17. Daniel Glauser

    Sonian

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    Daniel Glauser | @danielglauser

    Sonian

    Bio

    Daniel Glauser is a software developer with over fifteen years of experience ranging from high throughput systems at NBC-Universal, to modeling tools at Comcast, to distributed collectors at VMware. Daniel currently works as a Clojure developer at Sonian where he works on services for their next generation platform. Daniel is based in Denver, Colorado where he runs the Den of Clojure, one of the most active Clojure groups in the United States.


    Beginner’s Luck (co-speaking with Denise Zimmerman)

    Have you wanted to learn Clojure but didn't know where to start? Have you wanted to teach Clojure but aren't sure how to work with students? Beginner's Luck is an interactive presentation where student and teacher share their experiences both learning and teaching Clojure over the past four months. The first part of the presentation will be a dialog where both student and teacher will switch off sharing experiences and coding examples of things that went well and the numerous surprises they encountered along the way. The second part will be a review of the open source beginner curriculum that's published on Github.

  19. Daniel Solano Gomez

    Sattvik Software & Technology Resources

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    Daniel Solano Gomez | @deepbluelambda

    Sattvik Software & Technology Resources

    Bio

    Daniel has been developing with Clojure for over four years and has contributed to a number of Clojure projects. Most notable of these are the Clojure REPL for Android; Neko, the Clojure/Android toolkit; and Clojure itself. He has been both a mentor and an administrator in Clojure's participation in the Google Summer of Code. Clojure projects on his back burner include creating a lean Clojure runtime and developing for Google Glass.


    How Clojure works: understanding the Clojure runtime

    "Any sufficiently advanced technology is indistinguishable from magic."-- Arthur C. Clarke's Third Law

    REPL-driven development in Clojure seems almost magical to programmers coming from languages with long recompile or redeploy cycles. It's something Clojure programmers often take for granted, but how does Clojure actually work, and what are the trade-offs made to support it?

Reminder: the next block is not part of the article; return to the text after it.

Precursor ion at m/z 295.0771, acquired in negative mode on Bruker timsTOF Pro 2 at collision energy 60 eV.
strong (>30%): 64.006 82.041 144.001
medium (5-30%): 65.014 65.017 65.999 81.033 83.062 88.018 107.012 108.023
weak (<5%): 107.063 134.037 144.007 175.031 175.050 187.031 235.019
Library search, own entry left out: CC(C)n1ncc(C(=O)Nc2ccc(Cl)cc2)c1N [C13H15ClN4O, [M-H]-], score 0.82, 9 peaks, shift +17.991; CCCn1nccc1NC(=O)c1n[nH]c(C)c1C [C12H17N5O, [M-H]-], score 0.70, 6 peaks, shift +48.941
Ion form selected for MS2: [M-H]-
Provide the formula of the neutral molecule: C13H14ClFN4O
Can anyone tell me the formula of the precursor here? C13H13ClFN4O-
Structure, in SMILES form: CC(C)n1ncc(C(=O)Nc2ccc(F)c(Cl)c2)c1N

This session will highlight how key aspects of the Clojure runtime work, such as namespaces, static and dynamic vars, and class reloading. You will also learn how the current implementation impedes some static bytecode analysis and impacts startup speed. Finally, this session will present ideas on how to create a lean, high-performance Clojure runtime intended for production use.

  21. Dave Golland

    Prismatic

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    Dave Golland | @PrismaticEng

    Prismatic

    Bio

    Dave Golland is a recent PhD graduate from UC Berkeley, where he studied Natural Language Processing with Dan Klein. After graduating (actually, a little before), he promptly joined the backend team at Prismatic. When he joined, he didn't know any Clojure, but upon seeing the light, he now considers Clojure his favorite programming language. He feels privileged to work with such a talented group of engineers and designers at Prismatic, and is excited to present some of the recent projects the team has been working on.


    Wiring Prismatic's API with fnHouse and Coax

    In the functional programming paradigm, web services should consist simply of functions that turn requests into responses. At Prismatic, we’ve developed fnHouse -- a minimal library that transforms a collection of lightly-annotated functions into a full-fledged, production-grade web service. fnHouse enables concise handler definitions, query parameter parsing, and input and output validation (and even coercion) using the Schema library. We also use the function metadata to generate living API documentation that is always up-to-date. Using this functional view, middleware for rate-limiting, authorization, and analytics become straightforward function compositions.

    In this talk, we will describe Prismatic’s web infrastructure: how we construct a service graph using the Plumbing and Graph libraries, and how functions turn into handlers using fnHouse and Schema. We also present Coax, a Prismatic library that generates Objective-C and ClojureScript API clients from the annotated functions. In one fell swoop, these libraries transform a simple, lightly-annotated function into a secure, validated API endpoint and ObjectiveC client API and model classes. Come learn how you can do the same.

  23. David Greenberg

    Two Sigma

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    David Greenberg | @dgrnbrg

    Two Sigma

    Bio

    David Greenberg is a developer at Two Sigma, a Hedge Fund in SoHo, NYC. At work, he builds cluster computing applications in Clojure; at night, he hacks on open source projects.


    Building Interactive Query Tools on Datomic

    One of Datomic's oft-touted features is that its queries are just data structures. What does this mean for us as developers? In this talk, we'll look at how we leveraged queries- as-data to build a UI that dynamically generates queries to answer complex questions about our data. We'll look at design patterns for building a composable query engine on top of Datomic, UI patterns for exposing this to non-developers, and data modeling considerations to maintain high performance.